Kristy Perez-Kaiwi [Ka‘iwakīloumoku]
Kupuna Nawahine Dudoit was born and raised at the old Kalaeloa light house on the island of O‘ahu in the ‘Ewa moku. Her mo‘olelo of days past leave a memorable mark on our hearts so lovingly told in hopes of preserving these stories to share with her mo‘opuna and the world.
This account was taken on Tuesday, June 22, 2010 during the ‘Aha Kūpuna 2010 while on our way to Kāne‘ākī Heiau located in Mākaha valley.
Kupuna Nawahine Dudoit:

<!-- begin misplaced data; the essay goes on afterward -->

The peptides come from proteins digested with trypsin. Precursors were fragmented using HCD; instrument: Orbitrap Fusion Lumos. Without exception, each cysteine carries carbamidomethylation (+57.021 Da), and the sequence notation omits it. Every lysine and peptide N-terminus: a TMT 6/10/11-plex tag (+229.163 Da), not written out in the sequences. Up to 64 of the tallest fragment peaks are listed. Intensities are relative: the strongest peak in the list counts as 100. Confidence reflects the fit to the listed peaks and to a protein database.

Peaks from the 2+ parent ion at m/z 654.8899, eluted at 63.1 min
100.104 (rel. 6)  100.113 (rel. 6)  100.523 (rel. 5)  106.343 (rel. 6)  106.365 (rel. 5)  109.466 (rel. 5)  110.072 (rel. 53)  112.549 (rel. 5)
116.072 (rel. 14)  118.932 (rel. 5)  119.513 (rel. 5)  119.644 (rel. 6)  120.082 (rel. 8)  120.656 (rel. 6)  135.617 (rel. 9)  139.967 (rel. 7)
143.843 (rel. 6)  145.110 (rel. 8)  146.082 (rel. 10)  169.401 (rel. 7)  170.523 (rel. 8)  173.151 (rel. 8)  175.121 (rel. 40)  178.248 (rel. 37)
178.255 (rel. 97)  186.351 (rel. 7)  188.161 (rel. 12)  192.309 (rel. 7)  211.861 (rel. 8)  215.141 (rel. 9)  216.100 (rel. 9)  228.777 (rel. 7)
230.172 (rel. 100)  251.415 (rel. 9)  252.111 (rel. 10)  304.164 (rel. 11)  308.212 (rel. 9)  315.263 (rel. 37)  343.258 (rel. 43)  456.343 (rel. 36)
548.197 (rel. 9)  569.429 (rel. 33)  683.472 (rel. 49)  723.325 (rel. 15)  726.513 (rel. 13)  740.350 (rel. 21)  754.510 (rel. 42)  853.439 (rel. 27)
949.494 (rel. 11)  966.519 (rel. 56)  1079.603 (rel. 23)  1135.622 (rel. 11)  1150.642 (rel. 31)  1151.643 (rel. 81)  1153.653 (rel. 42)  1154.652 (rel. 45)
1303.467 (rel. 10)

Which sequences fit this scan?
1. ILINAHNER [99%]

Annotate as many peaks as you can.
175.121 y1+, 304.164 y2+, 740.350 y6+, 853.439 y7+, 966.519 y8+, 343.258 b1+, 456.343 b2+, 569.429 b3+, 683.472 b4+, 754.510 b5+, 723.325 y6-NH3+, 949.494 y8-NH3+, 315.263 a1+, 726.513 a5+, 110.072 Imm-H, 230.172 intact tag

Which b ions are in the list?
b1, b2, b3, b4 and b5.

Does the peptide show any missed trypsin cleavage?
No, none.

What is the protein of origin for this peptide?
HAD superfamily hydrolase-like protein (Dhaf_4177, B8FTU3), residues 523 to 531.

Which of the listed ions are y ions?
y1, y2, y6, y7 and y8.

When I was little, my grandpa would tell me about the manō in the Nānākuli/Wai‘anae area, he used to free dive. And in the old days, they don’t use flippers on their feet, they just free dive, and hold one rock that takes them down to the bottom. Then when he got down to the bottom, he was under this . . . it was very deep out here, real deep. And sometimes he would drop the rock or leave the rock on his ‘ōpū . . . and he would look up and stay down there as long as he possibly could. And one time, he said . . . he hadn’t turned over yet to face the sun . . . so, he was still with his face down to the sand swimming around, and then he stopped because there was a huge shadow going right over him slowly . . . very huge shadow . . . and he turned and he looked real slow and he said it was the biggest shark he had ever seen in his whole life. The thing covered him and a huge space around where my grandpa was swimming . . . he really wasn’t that afraid . . . he just never saw a shadow that big while he was under the ocean. He didn’t tell that story very often because I think it kinda scared him and he didn’t want to scare us children too much. But that’s part of our ‘ohana too yeah . . . the manō. But my grandpa always told us “Don’t be afraid,” “Don’t be afraid.” Just use your senses . . . pule before you go in the water and don’t turn your back to the ocean . . . especially when picking ‘ōpihi (chuckles). There’s many, many stories about the ocean that my grandpa would tell. And there was . . . I forget what the name was because that was always called Kamokila Campbell’s place. Since I was raised at the lighthouse down the sand from her. We, as children, would walk to her house. And then we just would stay by the pool and go back home. Grandpa and grandma didn’t want us to bother her . . . she was a nice lady. And they used to have puhi out there, they would come out at night. Their puhi was little bit different from ours down where we lived because our papa (reef) was different. When we were small at night and I would go with my grandpa, sometimes I would fall asleep. And when I would get up, then I would see the puhi dancing . . . it looked like they were dancing. The old folks, they would have some drinks and then they would all meet down there at her place . . . she was very, very kind. They would sit down on the sand, and they would laugh because the puhi would come on the papa . . . unless you saw it, you wouldn’t believe it . . . cause I seen it on the Big Island . . . they were like dancing, they looked like snakes . . . they were actually walking on the papa. And they go up and they go down into a little area where there’s a pond and they put their head up and look around and if they see crabs walking they jump up and they go after the crabs! And they eat the . . . I couldn’t believe it but, as a child, the old folks . . . it used to just be a few of them . . . I think the ones that people thought had magic or something (chuckles). They would just laugh . . . I think that was their entertainment . . . the puhi. So there’s puhi over there and I don’t know if they’re still around (the descendents). But there are also, and this is the same descendents of the bumble bees. Now that’s why the little boy was trying to hush the bumble bee away from him this morning at breakfast and I told him “all you need to do is just relax and the bumble bee will go away from you.” ’Cause especially down here, they’re not gonna hurt you, they’re not gonna sting you unless you bother them. The same thing happened when we were children at the light house. Tons of bumblebees . . . they never really bothered us . . . we were sooo very very lucky. Grandpa, sometimes in the morning, he would put his climbers on without shoes, he would climb the coconut tree get a few green coconuts. He would cut the tops off and he’d let us drink the coconut juice. Then we’d give back the coconut and he’d cut it in half with his machete and give each one of us a half and he would carry spoons in his pocket and he would give us the spoons because it was soft meat coconut. And it was a snack!